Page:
Michael Bielawski is a reporter for True North. Send him news tips at bielawski82@yahoo.com and follow him on Twitter @TrueNorthMikeB.

Image courtesy of Michael Bielawski/TNR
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8 thoughts on “Vermont gets ‘C’ grade for slow economic recovery and high unemployment

  1. Hey, is anyone payin attention to the news??? In case you haven’t, please be informed that there’s a virus goin on out there and folks across the country are out of work. It ain’t no fun, but it is what it is and won’t get any better until things settle down. At this stage can’t help but wonder how one can grade any state’s rate of recovery. Way too early!!!

  2. Michael, another excellent job of reporting. Thank you so much. Notice nobody is hearing anything about South Dakota and Governor Kristi Noem, from what I’ve read she and her medical team used the anti malaria drug/cocktail as a prophylactical and it’s done wonders.

    This same reporting from the main stream folks could have been done every previous year with the flu, posting of every death.

    What amazes me, is anyone asking….hey, can you pass on the flu from a meat packing plant via meat? We’ve had the flu every year but have we EVER closed a plant because of the flu? Can the flu survive cooking your meat? Just say no steak tartar for 2020. Are they closing every vegetable plant? We generally don’t heat our lettuce for salads.

    So many things do not add up.

  3. Well it’s better than our D- in Ethics…..

    Guess we’ve all got room for improvement.

  4. Come on guys, you can’t have it both ways. If we had ignored the virus, the employment numbers and the economy would be fine, BUT once the virus hit more people would hae died (they would be UNEMPLOYED) and the economy would have come to a screeching halt anyway. Seems it was far more prudent to take the safe and sane route we did and proceed to get back to as near normal as possible by taking the gradual route which we are doing.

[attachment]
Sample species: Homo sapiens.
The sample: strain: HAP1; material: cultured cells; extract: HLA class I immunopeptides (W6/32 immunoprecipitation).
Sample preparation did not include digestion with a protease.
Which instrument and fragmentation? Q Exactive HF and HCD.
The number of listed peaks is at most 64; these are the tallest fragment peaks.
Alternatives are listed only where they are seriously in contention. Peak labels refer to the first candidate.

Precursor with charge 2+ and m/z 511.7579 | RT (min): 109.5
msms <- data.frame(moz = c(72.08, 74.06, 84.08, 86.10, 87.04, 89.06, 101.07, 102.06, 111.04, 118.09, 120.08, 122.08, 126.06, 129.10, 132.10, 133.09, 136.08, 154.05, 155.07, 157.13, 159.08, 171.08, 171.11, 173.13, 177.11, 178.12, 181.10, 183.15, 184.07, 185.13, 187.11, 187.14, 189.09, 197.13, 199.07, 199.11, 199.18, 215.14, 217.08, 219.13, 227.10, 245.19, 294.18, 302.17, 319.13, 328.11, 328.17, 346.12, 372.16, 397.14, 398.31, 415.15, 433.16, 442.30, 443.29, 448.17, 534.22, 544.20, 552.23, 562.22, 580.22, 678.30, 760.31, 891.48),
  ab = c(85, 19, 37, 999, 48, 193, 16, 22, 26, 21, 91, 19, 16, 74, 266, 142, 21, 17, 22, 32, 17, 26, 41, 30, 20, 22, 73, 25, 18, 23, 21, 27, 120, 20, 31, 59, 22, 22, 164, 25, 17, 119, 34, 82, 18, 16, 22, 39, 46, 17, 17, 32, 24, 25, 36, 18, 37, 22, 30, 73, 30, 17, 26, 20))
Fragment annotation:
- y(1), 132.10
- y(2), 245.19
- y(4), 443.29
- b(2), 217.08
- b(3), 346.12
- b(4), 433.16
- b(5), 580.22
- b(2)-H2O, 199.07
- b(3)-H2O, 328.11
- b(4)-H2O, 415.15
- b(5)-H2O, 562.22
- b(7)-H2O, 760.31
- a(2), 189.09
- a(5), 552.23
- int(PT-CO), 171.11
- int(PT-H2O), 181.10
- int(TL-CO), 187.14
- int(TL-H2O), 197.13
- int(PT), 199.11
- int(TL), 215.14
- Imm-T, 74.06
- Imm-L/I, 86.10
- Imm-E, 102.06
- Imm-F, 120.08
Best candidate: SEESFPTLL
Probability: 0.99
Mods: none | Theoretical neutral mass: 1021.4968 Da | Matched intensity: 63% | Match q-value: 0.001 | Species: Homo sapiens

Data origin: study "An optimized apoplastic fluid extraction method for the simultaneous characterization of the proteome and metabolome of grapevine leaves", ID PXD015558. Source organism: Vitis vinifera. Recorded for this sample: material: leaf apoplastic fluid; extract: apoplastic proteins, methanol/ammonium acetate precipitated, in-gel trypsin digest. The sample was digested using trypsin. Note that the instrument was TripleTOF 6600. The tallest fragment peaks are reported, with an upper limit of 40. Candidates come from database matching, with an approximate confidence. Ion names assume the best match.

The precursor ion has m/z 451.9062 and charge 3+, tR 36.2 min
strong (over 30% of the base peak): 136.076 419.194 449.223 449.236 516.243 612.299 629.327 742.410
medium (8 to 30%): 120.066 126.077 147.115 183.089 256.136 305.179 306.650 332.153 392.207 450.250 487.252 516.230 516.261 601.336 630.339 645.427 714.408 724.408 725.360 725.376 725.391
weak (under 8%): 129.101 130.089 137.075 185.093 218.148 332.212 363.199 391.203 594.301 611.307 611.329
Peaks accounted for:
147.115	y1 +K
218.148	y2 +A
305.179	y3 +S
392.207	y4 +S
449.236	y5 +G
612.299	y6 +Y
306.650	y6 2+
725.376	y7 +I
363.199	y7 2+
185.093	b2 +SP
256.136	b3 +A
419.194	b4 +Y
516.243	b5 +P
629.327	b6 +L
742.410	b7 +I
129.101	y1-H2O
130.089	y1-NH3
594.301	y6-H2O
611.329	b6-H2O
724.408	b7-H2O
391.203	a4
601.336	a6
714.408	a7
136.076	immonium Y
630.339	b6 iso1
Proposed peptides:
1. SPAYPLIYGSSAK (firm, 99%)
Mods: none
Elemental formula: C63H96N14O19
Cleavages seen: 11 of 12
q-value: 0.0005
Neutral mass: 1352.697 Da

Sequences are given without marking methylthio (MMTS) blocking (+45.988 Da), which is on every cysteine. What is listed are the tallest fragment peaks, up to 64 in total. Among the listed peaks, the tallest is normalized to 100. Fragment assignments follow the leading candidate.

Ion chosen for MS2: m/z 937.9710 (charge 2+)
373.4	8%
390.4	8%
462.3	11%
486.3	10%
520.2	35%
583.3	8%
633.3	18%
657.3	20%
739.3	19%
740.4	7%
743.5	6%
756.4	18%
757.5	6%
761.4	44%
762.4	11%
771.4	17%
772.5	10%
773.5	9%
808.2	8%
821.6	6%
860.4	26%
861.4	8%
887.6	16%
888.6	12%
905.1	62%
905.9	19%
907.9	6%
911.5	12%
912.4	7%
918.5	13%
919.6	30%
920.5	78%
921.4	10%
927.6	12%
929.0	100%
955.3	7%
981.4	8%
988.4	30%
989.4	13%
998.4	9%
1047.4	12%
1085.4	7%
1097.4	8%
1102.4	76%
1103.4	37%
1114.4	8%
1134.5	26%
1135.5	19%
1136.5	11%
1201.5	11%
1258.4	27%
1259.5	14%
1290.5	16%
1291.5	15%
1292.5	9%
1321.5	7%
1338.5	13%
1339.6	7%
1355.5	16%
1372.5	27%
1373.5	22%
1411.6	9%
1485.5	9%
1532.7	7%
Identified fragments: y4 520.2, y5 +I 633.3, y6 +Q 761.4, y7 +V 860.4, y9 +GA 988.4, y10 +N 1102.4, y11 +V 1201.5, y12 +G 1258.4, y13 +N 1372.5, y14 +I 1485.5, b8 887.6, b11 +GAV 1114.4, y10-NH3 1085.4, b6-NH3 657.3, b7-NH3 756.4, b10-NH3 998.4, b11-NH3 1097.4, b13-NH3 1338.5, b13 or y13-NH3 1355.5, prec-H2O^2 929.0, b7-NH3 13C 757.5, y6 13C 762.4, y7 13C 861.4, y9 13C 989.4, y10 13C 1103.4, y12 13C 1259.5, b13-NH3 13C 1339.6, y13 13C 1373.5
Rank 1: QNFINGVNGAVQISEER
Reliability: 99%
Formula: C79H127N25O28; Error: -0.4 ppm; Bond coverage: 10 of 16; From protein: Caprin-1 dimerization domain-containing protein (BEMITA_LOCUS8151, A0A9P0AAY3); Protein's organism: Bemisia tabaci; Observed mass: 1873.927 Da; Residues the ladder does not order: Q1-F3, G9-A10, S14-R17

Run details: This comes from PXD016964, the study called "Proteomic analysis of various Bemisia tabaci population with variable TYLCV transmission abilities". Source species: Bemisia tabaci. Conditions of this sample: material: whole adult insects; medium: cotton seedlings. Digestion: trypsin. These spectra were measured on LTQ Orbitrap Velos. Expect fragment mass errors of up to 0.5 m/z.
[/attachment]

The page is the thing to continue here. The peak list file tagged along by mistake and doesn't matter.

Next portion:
• In 1968, we had the Hong Kong flu. This eventually killed an estimated one million worldwide, and it’s estimated that it killed 100,000 in the US. However, if you take the proportion dead in 1968 and apply it to today’s population, that means we’d have 160,000 dead due to Hong Kong flu if it came today.

      That’s a big number. Note, in 1968 they didn’t close anything, not even Disneyland, which had 9.2 million visitors that year.

      What happened between 1968 and 2020 that we’re so frightened of a virus that we know, beyond a shadow of a doubt, leaves most people with mild or even no symptoms and largely leaves children alone? Sweden left grade schools open; we’re not hearing any reports of children dropping like flies. This media circus is nothing else but outrageous and uncalled-for fear mongering.

      What happens if you have the cameras focused 24/7 on a disease? Yes, you’re going to be afraid because it seems like it’s everywhere and it’s going to kill everyone. That the authorities are stoking this fear and encouraging it is shameful, and that voices of reason and calm are being silenced or outright censored is disgraceful for a (supposedly) free country.

  5. Vermont gets ‘C’ grade for slow economic recovery and high unemployment,
    it should have been an ” F “, yes a failure !!

    So the turmoil within the state with no economic growth, unemployment that
    has been hoovering for years, unfunded liabilities in the billions, so I guess
    now, the ” brain trust ” we have running the state will try and blame all of
    Vermont’s problems on this ” Wuhan Virus “……and not there inept liberal
    thinking process…………….

    Don’t worry Working Vermonter’s, your taxes are needed and more of them,
    wake up, people.

  6. Vermont chose the socialist plan SD WY et all chose the capitalist free market plan, theirs worked
    ours hasn’t stopped hemorrhaging.. on top of it we failed to protect the most vulnerable instead
    making them the most prone to die from it.. I’d say its a total failure on our esteemed clueless
    governing body..

  7. South Dakota’s Governor gets a parade – Phil Scott deserves a party too, complete with tar, feathers and a rail.

    He catered to the caterwauling extremists of the progressive persuasion and shut the entire State down, with absolutely no consideration given to the rural counties. Collective punishment rules the day in Vermont – when Chittenden county suffers, we all must suffer. When Chittenden county recovers, we’ll all suffer some more to fill the budget gaps for Montpelier’s pet projects.

    Baruth, Ashe, Johnson and the rest of the liberal moles will crawl out from under their protective rocks and resume business as usual, with no regard to the pain inflicted on people in counties they simply don’t care about.